Coles provides no factual basis or explanation for this wholly conclusory statement and, in the context of the facts in the record, that conclusion is illogical.

This Court cannot say that the decision of the Appellate Division was "contrary to, or involved an unreasonable application of, clearly established Federal law, as determined by the Supreme Court of the United States" or "was based on an unreasonable determination of the facts in light of the evidence presented in the State court proceeding."*fn17 Nor can this Court find that the Appellate Division unreasonably applied the correct legal principle to the facts of the Petitioner's case within the scope of Andrade--Williams--Schriro; i.e., the state court decision was more than incorrect or erroneous, its application of clearly established law was objectively unreasonable. Petitioner has failed to establish that counsel committed any error that was so serious that counsel was not functioning as the counsel guaranteed by the Sixth Amendment or that defendant's defense was prejudiced, as required by Strickland-Hill. In particular, Petitioner has failed to overcome the strong presumption that counsel's conduct falls within the wide range of reasonable professional assistance. Coles is not entitled to relief on his first ground.*fn18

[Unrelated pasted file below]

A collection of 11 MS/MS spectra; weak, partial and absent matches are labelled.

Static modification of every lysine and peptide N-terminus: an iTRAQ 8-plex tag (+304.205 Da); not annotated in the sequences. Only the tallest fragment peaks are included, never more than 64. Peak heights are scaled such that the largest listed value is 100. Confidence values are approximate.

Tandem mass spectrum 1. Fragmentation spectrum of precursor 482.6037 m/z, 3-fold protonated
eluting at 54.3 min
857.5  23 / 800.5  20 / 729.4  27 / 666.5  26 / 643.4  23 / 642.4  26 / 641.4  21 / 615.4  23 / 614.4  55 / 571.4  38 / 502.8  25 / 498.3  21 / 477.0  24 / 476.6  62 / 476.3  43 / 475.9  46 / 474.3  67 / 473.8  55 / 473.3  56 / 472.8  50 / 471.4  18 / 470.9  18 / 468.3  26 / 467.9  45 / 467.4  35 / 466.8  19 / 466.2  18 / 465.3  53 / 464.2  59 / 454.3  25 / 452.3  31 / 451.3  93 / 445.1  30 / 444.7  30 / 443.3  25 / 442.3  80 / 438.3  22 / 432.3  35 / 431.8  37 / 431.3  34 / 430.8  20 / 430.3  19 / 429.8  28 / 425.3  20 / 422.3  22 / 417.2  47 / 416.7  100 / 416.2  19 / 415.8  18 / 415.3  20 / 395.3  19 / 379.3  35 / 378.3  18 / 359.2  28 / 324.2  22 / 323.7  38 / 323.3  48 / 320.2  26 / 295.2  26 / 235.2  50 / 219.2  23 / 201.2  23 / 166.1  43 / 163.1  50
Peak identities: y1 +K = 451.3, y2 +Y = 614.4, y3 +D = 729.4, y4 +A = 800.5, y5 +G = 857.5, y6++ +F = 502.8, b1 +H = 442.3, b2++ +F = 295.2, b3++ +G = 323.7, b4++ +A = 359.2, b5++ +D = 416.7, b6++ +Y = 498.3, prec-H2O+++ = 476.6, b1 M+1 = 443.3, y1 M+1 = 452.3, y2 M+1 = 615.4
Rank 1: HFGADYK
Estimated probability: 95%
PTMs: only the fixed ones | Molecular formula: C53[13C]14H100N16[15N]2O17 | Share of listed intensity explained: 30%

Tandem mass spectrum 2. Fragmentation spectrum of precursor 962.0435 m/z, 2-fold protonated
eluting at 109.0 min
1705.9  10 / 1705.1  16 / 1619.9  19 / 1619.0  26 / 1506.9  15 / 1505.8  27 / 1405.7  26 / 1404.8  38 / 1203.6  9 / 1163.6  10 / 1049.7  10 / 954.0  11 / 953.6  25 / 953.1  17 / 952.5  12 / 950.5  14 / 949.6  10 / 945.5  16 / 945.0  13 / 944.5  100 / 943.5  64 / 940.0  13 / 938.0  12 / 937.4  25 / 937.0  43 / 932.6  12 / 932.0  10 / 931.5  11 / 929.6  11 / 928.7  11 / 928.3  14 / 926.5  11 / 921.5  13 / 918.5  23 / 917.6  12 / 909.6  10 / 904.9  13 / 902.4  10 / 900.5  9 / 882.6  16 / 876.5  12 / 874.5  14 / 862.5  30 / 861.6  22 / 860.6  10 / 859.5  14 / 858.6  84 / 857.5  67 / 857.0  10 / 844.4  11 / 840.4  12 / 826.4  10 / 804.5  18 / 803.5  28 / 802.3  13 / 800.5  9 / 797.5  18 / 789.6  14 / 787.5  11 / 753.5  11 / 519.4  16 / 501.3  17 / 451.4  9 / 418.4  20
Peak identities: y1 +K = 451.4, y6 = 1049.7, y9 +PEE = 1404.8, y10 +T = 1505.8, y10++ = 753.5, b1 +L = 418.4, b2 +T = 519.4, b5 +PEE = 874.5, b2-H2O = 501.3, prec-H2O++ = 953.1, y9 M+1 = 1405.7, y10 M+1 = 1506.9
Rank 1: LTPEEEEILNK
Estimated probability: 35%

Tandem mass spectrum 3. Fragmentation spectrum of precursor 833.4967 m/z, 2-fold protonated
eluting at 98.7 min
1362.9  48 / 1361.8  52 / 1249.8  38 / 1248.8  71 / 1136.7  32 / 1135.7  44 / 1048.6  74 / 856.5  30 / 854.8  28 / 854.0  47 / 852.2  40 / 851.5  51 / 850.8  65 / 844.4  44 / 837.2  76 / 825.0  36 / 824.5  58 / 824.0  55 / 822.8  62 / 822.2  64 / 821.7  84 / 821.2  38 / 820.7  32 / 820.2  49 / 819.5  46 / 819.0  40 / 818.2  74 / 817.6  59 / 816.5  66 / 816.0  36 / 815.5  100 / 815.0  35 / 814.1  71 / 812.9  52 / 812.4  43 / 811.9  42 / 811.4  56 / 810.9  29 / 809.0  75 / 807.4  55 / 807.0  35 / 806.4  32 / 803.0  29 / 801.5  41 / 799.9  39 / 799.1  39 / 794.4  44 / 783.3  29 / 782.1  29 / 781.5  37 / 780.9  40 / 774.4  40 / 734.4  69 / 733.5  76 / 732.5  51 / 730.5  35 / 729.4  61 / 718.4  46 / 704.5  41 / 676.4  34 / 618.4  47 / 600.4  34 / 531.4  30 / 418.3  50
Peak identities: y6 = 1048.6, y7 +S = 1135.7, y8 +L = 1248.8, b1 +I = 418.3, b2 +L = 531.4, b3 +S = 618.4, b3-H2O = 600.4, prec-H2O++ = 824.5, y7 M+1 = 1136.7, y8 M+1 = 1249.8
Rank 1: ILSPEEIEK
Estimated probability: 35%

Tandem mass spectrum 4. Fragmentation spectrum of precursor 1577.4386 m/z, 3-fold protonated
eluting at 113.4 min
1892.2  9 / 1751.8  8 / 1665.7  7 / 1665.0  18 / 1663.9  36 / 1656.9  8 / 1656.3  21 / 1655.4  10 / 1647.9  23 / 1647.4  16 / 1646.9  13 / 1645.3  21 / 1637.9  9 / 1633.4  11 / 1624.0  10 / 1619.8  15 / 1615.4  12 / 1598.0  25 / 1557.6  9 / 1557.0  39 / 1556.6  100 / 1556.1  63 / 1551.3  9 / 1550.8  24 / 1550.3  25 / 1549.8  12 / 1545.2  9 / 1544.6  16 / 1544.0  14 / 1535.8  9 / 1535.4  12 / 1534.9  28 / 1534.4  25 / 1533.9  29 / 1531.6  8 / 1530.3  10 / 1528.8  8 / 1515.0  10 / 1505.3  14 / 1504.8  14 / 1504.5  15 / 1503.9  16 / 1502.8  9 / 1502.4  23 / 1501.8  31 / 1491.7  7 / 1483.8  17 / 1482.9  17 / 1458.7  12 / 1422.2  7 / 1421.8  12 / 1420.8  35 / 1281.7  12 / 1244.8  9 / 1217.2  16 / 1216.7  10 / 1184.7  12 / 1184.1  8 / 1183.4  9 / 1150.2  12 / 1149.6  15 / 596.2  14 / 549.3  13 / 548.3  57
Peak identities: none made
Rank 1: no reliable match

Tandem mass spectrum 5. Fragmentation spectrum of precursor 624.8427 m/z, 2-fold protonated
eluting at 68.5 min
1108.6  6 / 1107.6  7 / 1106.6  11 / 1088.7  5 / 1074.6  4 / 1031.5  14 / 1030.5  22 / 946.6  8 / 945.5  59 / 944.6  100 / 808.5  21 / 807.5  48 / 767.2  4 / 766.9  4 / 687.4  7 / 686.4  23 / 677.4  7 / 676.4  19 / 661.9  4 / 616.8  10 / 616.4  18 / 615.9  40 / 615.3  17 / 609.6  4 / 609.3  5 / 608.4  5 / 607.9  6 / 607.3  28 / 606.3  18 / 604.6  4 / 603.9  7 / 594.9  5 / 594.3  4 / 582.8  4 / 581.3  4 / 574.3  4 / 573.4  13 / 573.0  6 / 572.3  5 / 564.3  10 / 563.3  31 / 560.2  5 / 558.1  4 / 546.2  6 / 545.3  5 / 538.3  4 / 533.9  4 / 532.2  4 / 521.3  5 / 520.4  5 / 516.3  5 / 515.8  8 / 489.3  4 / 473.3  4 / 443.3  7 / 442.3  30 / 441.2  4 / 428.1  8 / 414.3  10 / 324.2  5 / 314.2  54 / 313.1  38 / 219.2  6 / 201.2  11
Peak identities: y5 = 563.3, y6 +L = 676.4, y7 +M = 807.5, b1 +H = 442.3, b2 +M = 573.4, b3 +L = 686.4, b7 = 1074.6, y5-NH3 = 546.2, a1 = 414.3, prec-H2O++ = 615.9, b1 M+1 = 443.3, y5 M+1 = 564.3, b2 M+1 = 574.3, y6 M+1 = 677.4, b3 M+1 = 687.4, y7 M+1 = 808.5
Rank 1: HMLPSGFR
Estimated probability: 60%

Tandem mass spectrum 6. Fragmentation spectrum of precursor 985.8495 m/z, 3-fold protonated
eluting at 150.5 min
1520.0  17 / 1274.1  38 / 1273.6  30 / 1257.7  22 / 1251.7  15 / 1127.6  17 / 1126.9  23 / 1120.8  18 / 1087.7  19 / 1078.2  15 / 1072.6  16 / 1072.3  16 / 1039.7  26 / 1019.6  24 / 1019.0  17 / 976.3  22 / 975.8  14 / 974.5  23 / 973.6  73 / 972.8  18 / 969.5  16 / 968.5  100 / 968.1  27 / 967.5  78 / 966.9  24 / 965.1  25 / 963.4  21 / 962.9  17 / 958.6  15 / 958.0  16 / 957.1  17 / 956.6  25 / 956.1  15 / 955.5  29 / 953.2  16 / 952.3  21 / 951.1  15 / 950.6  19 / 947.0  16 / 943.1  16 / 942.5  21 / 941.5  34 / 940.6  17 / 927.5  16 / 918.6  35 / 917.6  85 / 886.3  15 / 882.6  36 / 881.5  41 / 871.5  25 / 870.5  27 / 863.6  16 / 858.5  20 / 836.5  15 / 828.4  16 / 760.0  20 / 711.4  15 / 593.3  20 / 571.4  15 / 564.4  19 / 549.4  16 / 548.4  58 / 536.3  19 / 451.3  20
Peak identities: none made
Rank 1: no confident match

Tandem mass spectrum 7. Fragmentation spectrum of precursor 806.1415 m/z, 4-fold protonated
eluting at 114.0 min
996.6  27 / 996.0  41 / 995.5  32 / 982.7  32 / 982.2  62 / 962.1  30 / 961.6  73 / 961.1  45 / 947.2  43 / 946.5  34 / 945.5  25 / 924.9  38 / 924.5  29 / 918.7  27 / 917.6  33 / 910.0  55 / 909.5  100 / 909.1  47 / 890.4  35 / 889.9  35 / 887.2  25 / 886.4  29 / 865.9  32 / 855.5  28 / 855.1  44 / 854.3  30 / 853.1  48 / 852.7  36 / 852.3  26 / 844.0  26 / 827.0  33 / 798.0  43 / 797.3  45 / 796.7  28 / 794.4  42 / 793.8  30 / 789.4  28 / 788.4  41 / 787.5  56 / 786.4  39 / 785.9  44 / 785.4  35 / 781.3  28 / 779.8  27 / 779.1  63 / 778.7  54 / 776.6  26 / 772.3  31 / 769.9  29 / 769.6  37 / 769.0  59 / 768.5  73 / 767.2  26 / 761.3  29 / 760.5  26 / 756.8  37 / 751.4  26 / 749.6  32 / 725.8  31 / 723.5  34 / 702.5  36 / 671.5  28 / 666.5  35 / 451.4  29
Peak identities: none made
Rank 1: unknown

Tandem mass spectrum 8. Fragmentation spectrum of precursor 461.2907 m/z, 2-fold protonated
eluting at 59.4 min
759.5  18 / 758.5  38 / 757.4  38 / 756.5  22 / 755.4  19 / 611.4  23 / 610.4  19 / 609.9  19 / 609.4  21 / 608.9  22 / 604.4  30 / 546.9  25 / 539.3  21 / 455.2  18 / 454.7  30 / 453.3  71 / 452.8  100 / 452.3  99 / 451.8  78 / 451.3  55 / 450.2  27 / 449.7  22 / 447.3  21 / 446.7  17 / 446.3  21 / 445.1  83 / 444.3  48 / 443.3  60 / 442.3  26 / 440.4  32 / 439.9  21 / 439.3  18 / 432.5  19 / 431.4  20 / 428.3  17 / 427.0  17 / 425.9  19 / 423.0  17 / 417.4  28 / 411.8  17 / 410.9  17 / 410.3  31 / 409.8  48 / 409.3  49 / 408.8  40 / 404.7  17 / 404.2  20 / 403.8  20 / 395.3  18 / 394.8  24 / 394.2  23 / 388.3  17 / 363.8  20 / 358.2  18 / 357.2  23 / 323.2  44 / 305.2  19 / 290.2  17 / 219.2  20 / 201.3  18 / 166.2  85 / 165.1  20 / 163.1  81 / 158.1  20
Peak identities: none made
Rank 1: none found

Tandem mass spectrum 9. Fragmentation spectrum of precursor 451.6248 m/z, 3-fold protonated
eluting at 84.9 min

Ground 2: Juror Misconduct

Coles contends that the failure of one of the jurors to reveal during voir dire that she was employed as the evening custodian at the Albany County Courthouse denied defense counsel the opportunity to further examine her to determine whether she had the ability to be fair and impartial, and either challenge her for cause or use a peremptory challenge to excuse her from further service on the jury. The Appellate Division rejected Coles' arguments, holding:*fn19

After the trial but before sentencing, it was discovered that a juror failed to disclose during jury selection that she worked as an evening custodian in the Albany County Courthouse. Trial counsel moved to set aside the verdict pursuant to CPL 330.30, alleging, as relevant on appeal, that he would not have selected her to sit as a juror had he known of this employment. At a hearing that ensued on the motion, the juror testified that she could not recall whether she disclosed this particular employment during voir dire and denied intentionally concealing such information. According to the juror, her nighttime custodial position was one of two jobs that she held at the time of jury selection and she considered her daytime custodial position to be her "main employment."